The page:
HAMPSHIRE parents are being warned over reports of a game being circulated online - and there are fears that hackers are using it to harvest data from users.

The game, known as the ‘Momo Challenge’, is played via social media platforms including WhatsApp, Facebook and YouTube.

The game has been reported in various countries and has been linked to at least two deaths.

However, the Samaritans and NSPCC say there is no evidence that the Momo challenge has caused any harm itself, but are concerned about the possibility of it causing panic.

A Hampshire school headteacher has now written to parents urging them to be aware of the phenomenon.

The message says: "We are sending this communication to share information we have received from the Police about an internet ‘game’ called The MOMO which encourages children to harm themselves and is reported to be linked to several deaths around the world and is now appearing across the UK.

"The police believe the game is being used by hackers seeking and harvesting information, warning that while it is perceived as an horrendous ‘suicide game’ targeting children, likely to get thousands of hits, it ‘misses the bigger picture’."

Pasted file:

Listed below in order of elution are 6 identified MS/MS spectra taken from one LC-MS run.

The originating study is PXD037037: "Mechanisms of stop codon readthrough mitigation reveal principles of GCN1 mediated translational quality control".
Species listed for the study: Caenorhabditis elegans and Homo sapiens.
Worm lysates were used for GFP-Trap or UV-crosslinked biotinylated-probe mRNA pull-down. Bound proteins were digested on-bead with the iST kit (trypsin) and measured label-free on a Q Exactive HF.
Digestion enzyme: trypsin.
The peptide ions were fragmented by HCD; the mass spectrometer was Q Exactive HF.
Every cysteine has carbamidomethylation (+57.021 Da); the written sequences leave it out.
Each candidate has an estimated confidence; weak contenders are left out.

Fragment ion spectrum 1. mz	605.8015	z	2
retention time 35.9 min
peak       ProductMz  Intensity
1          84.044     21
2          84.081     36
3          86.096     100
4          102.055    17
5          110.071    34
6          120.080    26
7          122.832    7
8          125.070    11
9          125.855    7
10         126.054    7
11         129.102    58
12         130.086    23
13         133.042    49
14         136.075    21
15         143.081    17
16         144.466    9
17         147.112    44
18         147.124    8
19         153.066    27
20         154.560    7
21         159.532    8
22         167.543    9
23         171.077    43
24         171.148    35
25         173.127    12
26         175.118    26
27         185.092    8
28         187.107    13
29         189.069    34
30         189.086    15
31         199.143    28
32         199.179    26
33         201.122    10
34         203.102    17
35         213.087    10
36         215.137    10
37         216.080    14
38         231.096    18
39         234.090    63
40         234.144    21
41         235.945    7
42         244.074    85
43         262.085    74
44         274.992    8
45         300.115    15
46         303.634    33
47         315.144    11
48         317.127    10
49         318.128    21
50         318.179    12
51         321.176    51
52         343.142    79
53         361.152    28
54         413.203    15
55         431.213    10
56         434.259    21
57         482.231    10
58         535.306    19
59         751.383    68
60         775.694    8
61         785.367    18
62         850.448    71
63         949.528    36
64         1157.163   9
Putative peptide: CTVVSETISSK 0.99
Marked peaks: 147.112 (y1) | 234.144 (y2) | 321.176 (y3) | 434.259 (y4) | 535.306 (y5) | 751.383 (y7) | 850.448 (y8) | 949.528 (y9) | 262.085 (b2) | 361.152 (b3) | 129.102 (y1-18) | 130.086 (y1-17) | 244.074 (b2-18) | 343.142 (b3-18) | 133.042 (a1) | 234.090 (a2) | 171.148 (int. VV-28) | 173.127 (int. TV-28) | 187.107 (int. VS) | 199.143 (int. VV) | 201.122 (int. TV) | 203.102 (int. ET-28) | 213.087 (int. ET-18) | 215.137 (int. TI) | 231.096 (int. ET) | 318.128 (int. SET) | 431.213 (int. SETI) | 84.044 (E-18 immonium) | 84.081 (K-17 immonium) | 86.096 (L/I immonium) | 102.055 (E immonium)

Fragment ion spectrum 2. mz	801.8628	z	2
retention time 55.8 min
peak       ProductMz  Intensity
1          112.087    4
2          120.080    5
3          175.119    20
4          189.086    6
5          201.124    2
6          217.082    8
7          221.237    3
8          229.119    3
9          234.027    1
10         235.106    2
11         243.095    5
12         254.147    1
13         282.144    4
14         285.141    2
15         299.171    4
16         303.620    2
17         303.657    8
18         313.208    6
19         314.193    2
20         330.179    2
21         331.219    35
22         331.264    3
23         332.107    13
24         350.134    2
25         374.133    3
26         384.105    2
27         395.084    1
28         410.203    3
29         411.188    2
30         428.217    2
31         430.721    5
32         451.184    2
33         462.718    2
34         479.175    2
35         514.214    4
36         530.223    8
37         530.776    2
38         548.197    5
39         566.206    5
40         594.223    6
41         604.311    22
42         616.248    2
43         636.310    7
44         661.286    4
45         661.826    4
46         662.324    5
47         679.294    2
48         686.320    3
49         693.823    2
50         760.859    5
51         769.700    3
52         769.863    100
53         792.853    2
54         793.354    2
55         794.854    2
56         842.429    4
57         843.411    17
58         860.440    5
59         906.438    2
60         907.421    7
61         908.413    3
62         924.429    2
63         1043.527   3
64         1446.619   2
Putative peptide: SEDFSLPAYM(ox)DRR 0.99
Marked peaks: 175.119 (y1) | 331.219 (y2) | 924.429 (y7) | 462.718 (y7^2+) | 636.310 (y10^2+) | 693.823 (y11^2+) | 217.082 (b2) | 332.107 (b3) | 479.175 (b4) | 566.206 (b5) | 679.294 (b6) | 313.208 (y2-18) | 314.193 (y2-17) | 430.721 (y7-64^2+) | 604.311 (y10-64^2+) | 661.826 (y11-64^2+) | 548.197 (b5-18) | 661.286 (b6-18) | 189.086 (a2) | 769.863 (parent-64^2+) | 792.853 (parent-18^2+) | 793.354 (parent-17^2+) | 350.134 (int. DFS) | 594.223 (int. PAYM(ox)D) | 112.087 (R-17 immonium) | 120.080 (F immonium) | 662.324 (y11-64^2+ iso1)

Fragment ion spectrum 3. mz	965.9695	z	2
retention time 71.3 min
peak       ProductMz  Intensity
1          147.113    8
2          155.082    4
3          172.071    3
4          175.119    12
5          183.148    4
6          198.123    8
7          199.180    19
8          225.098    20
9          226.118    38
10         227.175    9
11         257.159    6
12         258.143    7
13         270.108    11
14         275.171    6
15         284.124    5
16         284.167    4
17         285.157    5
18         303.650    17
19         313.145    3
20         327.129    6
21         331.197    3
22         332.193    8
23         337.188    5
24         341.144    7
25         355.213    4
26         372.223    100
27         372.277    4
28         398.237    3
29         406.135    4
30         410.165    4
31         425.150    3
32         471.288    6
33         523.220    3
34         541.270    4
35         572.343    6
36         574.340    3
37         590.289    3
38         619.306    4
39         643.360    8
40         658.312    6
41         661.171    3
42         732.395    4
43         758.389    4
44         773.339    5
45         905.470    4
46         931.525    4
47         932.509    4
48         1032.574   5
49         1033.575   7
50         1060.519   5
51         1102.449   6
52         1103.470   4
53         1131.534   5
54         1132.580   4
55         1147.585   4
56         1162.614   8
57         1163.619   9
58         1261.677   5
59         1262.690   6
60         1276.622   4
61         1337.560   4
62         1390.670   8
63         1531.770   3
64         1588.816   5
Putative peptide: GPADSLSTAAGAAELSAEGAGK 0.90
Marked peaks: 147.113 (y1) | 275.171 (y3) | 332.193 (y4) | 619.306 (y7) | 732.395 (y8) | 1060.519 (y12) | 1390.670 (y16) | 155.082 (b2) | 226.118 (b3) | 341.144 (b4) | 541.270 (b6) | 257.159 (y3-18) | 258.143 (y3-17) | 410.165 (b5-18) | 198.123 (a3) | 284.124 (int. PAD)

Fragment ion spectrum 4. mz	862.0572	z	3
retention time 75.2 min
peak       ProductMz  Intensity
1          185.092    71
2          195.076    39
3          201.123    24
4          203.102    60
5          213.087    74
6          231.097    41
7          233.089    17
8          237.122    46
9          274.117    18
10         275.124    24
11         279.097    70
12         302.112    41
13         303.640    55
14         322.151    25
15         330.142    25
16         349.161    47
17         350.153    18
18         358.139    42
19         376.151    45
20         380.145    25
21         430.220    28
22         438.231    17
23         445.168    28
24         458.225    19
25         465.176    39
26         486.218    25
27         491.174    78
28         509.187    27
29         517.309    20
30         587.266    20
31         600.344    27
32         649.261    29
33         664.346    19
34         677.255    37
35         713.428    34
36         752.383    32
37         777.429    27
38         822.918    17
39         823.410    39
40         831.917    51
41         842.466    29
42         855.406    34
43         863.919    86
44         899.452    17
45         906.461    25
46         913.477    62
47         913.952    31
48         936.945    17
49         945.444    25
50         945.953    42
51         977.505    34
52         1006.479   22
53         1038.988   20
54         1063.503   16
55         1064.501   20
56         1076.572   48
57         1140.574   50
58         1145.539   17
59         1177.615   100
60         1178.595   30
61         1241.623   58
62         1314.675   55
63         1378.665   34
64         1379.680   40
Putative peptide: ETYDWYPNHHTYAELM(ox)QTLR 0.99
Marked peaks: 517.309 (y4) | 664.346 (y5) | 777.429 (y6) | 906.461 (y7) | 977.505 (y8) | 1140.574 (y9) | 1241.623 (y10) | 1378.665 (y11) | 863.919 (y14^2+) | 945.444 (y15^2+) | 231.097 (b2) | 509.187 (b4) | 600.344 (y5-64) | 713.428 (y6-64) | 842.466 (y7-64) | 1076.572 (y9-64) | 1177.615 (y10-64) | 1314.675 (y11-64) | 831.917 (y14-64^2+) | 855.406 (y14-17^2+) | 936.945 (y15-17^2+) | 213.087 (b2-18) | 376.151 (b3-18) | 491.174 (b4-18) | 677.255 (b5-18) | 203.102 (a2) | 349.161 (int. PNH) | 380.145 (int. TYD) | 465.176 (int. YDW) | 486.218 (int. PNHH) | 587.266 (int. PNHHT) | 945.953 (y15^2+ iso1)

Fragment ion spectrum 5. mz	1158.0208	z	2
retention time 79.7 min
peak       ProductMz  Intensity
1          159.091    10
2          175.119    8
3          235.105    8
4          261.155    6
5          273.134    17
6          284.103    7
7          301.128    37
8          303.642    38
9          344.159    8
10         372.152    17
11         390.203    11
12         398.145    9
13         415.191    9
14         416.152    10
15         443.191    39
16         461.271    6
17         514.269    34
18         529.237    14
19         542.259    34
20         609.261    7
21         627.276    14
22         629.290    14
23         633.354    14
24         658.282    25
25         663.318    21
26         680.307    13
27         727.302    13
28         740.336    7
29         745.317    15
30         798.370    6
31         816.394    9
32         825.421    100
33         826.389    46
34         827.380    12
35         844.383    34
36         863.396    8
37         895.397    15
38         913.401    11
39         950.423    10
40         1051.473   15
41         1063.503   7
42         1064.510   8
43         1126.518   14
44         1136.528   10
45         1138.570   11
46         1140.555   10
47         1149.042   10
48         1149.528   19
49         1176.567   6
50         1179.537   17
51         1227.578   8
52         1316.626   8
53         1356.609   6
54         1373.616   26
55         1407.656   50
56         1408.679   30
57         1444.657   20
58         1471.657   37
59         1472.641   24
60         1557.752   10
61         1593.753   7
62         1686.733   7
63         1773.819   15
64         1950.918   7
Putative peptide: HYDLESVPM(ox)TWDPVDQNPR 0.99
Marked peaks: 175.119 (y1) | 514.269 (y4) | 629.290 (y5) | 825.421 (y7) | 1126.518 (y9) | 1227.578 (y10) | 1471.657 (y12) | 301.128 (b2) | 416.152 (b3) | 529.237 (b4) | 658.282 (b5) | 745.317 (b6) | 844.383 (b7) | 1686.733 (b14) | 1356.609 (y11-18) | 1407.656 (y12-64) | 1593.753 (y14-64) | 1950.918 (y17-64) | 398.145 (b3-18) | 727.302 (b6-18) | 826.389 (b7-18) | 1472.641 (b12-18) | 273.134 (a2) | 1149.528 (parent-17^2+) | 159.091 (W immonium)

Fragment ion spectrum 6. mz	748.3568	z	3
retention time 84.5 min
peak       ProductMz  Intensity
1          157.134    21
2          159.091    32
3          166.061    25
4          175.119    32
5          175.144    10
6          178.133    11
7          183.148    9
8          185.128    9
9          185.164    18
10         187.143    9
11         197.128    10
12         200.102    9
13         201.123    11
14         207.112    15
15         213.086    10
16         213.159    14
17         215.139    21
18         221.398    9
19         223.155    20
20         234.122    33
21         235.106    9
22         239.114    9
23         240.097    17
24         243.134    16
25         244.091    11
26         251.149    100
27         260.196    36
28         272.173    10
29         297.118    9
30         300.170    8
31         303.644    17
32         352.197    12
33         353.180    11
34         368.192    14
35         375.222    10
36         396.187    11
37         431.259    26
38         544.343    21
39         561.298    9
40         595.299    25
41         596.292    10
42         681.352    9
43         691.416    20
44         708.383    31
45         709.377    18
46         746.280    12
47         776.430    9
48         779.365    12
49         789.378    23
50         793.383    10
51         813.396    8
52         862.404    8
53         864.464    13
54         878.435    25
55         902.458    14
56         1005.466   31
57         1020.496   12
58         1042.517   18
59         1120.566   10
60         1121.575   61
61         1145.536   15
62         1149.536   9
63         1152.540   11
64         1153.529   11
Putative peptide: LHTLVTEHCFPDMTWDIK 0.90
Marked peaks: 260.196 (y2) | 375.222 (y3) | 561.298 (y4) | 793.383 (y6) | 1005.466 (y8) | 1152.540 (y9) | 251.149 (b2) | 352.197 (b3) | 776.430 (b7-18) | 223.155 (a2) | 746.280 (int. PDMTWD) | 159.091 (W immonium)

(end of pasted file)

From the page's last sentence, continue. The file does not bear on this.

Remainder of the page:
Parents are being warned the game hides itself in the form of other normal looking games or videos so parents don’t suspect it. Momo then asks the player to add a number on WhatsApp.

After adding the number, the scary doll like figure sends graphic violent images, and starts by asking them to complete odd tasks. Tasks then start to become more dark and dangerous, before ending by challenging them to take their own lives.

One parent took to social media and said: “When I collected him from school the teacher asked to talk to me. When we got home I spoke to him about this and he told me that some kids at school had told him to look at the Momo Challenge.

“When ***** watched a video the Momo character told him to tell everyone to fear Momo or it will kill him in his sleep.

“If you have a child it would be well worth it to open up a dialogue about idiots online and try to get ahead of this.”

A spokesperson for Hampshire County Council said: “We would urge anyone caring for or working with children and young people to be vigilant in ensuring the appropriate security controls are enabled on all online technology.

“There is a wide range of advice available about online safety including the county council’s own Online Safety Resource which provides access to a range of help and advice for school staff, parents carers and young people.”